It sounds obvious, but does the product or service create value for the patient, the payer, the healthcare organisation, etc. How does your proposition do this – does it improve the quality, speed or accuracy of clinical decisions? Does it improve diagnosis? This improvement needs to be measurable so that you can define your value proposition, the business model and, ultimately, what regulatory path you need to go down. If, for example, your product is a disease tracker for a person with diabetes, does it need to provide tailored guidance to the patient using the information it is collecting? Is that an essential element that provides value? If so, having that tailored guidance could mean that the simple app has now become a medical device and will require approval from the MHRA (in the UK). Thinking about value early on will help you consider the business models and therefore the regulatory routes. It might mean a change in the direction to accommodate a different path. Knowing this early on will enable you to spot the red flags and engage a regulatory expert at the right stage.
Based on your target markets, look for competitors, or products and services, with a similar offering to yours. Assess how these companies are regulated and determine whether you can follow a similar path. It’s not about novelty, it’s about similarities with other products or services, so you can use that evidence in regulatory conversations. When determining which markets to target, it helps to prioritise based on the regulatory effort required. The following questions can be used as criteria to score against:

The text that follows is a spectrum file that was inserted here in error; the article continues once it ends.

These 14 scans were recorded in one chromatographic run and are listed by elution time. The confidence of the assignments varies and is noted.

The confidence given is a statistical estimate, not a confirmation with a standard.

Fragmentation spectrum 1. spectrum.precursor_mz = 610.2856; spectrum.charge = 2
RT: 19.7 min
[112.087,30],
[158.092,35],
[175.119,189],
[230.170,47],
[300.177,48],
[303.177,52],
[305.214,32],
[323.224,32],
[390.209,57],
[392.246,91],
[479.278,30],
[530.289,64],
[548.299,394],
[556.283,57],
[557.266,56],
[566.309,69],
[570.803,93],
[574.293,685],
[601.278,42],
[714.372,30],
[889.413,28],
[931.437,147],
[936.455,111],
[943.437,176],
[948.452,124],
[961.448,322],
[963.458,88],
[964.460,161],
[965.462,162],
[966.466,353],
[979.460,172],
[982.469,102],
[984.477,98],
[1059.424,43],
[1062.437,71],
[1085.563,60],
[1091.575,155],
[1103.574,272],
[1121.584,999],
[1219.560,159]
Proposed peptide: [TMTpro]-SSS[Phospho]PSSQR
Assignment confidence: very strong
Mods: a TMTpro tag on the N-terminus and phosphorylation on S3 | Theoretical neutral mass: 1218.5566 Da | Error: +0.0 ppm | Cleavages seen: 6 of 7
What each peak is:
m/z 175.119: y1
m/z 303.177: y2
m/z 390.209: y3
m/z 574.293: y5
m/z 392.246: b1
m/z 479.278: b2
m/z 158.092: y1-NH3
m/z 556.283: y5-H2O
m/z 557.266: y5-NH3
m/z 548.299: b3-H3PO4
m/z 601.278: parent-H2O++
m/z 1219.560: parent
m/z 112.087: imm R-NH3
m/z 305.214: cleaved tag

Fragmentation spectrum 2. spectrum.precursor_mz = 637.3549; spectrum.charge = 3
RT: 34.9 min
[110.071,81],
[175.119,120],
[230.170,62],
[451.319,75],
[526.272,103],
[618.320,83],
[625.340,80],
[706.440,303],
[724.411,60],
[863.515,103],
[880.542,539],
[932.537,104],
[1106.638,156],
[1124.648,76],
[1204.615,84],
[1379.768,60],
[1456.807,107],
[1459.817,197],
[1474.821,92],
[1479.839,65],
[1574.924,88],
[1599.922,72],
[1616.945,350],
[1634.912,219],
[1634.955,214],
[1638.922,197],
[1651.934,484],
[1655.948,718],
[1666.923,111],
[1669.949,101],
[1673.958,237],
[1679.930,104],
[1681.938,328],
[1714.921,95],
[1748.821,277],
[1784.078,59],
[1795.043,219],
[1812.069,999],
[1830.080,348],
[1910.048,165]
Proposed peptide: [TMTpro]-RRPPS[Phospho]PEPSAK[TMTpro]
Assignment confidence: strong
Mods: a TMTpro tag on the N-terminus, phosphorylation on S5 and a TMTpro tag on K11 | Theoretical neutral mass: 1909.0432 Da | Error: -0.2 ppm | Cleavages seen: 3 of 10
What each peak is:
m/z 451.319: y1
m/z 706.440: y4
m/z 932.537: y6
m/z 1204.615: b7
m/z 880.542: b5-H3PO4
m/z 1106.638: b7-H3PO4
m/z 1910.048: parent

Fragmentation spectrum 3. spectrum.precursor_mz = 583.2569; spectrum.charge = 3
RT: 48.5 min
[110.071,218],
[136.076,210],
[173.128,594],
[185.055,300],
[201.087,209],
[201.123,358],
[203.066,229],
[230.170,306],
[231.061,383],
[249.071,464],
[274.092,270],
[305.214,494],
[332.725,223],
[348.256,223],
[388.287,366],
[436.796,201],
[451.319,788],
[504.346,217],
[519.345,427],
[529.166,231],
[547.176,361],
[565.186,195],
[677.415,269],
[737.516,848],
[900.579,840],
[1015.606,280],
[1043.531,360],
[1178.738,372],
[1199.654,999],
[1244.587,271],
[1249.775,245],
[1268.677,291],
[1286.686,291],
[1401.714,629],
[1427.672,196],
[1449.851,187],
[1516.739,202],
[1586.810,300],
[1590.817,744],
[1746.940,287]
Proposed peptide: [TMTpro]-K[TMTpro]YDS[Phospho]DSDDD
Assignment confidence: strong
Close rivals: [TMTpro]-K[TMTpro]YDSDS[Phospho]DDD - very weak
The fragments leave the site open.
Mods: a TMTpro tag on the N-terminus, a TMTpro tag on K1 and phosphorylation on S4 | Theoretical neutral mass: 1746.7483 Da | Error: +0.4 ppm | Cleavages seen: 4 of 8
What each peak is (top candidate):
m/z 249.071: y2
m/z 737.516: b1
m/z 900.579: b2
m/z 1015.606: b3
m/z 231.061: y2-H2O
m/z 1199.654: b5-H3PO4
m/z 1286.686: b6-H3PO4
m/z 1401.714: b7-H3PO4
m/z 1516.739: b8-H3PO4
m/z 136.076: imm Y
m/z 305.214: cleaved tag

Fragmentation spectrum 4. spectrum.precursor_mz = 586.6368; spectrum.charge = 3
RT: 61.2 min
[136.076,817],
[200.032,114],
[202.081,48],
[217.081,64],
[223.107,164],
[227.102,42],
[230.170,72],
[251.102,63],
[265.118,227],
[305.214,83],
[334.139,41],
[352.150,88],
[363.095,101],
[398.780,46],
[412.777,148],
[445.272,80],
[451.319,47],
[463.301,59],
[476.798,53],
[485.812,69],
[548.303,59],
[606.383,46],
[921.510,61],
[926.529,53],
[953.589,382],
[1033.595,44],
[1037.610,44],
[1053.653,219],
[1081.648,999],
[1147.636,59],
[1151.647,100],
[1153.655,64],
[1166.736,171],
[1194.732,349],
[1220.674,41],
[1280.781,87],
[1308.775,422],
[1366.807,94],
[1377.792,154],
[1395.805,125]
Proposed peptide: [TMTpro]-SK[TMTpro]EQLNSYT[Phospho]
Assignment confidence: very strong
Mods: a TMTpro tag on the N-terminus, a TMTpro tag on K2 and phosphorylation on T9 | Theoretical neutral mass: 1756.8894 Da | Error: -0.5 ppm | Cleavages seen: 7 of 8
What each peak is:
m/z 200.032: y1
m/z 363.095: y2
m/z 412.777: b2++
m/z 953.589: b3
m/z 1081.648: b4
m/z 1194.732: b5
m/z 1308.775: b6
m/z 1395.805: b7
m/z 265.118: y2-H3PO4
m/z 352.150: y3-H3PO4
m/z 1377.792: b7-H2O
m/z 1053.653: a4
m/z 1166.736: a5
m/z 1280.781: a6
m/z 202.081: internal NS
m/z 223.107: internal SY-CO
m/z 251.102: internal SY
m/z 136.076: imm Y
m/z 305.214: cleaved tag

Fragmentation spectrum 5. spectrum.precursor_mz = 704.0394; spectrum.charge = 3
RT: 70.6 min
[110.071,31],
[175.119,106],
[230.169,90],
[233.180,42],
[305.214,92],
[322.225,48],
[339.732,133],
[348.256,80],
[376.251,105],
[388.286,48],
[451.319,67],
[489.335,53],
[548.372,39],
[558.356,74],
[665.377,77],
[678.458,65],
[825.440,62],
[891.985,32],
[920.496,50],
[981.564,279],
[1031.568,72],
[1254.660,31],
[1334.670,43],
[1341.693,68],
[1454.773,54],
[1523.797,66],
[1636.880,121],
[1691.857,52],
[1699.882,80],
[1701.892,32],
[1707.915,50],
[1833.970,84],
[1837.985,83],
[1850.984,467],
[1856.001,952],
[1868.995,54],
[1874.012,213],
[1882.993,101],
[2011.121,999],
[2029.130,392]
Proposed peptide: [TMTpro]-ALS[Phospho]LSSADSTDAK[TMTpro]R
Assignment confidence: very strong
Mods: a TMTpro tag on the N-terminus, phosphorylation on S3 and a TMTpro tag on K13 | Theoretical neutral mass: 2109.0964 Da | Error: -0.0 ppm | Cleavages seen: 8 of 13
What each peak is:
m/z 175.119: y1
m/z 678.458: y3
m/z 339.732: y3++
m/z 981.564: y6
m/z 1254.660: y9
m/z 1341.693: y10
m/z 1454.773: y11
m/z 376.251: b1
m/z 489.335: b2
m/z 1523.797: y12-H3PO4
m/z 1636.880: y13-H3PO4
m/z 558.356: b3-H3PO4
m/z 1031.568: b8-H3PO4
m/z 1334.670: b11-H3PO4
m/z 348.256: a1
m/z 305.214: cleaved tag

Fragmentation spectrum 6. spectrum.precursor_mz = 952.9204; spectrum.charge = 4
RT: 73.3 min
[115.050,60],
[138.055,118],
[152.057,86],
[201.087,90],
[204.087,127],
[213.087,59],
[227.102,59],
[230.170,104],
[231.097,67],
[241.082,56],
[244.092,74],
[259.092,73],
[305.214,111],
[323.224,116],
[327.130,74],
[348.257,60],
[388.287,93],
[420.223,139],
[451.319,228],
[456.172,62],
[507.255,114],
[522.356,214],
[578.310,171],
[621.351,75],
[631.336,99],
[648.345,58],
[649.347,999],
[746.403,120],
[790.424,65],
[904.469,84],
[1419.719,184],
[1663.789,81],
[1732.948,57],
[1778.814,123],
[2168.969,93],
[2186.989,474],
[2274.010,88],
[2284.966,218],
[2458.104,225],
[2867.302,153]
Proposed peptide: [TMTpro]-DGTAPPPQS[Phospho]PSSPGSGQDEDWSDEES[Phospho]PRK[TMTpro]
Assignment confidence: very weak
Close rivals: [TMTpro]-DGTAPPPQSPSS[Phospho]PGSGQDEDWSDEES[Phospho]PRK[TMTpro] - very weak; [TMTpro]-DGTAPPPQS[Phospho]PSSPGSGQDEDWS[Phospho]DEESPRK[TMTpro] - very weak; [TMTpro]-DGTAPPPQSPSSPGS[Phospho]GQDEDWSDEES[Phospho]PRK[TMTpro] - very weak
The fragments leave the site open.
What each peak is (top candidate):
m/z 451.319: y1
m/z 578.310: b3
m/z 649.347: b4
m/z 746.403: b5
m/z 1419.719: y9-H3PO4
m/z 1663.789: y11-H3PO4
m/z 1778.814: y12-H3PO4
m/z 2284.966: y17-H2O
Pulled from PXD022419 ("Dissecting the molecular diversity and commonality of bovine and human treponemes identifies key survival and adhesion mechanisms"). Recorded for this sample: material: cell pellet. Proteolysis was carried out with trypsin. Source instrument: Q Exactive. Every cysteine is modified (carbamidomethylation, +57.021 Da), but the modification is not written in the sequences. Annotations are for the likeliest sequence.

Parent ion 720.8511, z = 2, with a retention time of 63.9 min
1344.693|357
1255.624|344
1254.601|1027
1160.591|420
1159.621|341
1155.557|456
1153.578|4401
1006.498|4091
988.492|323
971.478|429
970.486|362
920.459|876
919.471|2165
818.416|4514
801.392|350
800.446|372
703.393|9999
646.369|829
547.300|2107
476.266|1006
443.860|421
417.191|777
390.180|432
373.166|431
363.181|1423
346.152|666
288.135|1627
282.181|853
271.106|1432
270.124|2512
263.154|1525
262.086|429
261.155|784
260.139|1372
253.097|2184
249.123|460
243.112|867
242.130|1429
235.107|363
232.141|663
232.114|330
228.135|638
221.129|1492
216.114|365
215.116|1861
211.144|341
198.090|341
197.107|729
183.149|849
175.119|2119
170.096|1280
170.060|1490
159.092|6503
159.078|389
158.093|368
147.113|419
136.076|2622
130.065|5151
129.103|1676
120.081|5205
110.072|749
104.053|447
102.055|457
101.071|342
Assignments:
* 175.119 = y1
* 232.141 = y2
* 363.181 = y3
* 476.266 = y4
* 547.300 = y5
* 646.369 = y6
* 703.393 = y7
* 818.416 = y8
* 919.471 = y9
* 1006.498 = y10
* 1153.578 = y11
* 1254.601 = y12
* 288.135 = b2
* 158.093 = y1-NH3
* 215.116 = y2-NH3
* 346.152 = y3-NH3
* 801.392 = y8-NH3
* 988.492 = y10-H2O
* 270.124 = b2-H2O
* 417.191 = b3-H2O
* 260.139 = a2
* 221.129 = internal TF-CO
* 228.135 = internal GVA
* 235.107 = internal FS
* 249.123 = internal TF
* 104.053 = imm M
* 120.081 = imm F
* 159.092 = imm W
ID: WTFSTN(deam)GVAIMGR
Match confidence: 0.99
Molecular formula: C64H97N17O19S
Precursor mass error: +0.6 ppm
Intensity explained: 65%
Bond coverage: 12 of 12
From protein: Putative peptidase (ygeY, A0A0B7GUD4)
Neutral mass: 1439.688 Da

From the outset, try to form a working relationship with aligned partners, such as academic, patient and professional groups. These groups are a fantastic resource and will probably share many of the same challenges that your product or service is attempting to address. Some examples of collaborations include:
The technological landscape and the needs of users are in constant flux. Having a flexible approach that’s open to change is essential. This should include a product development process that can incorporate new findings, experiences and regulatory changes, so that modifications can be implemented and tested easily. A simple feedback loop can keep you on track and see if your thoughts and assumptions are still valid. By working with others and staying close to the end user, you can ensure that the products or service being developed are needed and valued.
Hopefully some of these tips will help you approach regulatory decisions from a different perspective, ensuring you don’t lose sight of the end user. It’s all too easy to be absorbed into the bigger healthcare system problems – remember to take a step back to consider your users’ needs first.
In the early 2000s, I worked with a company that sold a genetic test service similar to 23andMe, but for nearly 10 times the price. The extremely detailed test results (a 100-page report) were too hard for patients to understand, so 23andMe solved this specific user problem by simplifying the process and report. Their solution wasn’t perfect, but having feedback from people using your product or service can give you the insights you need to invest in the right features that will help you stand out in the future. If this means adapting to suit medical device regulations, then I believe it’s worth it. Ultimately, it’s about marrying the needs of the user against the regulatory requirements. As in marriage, it’s compromise that will ensure a long-lasting and fruitful relationship.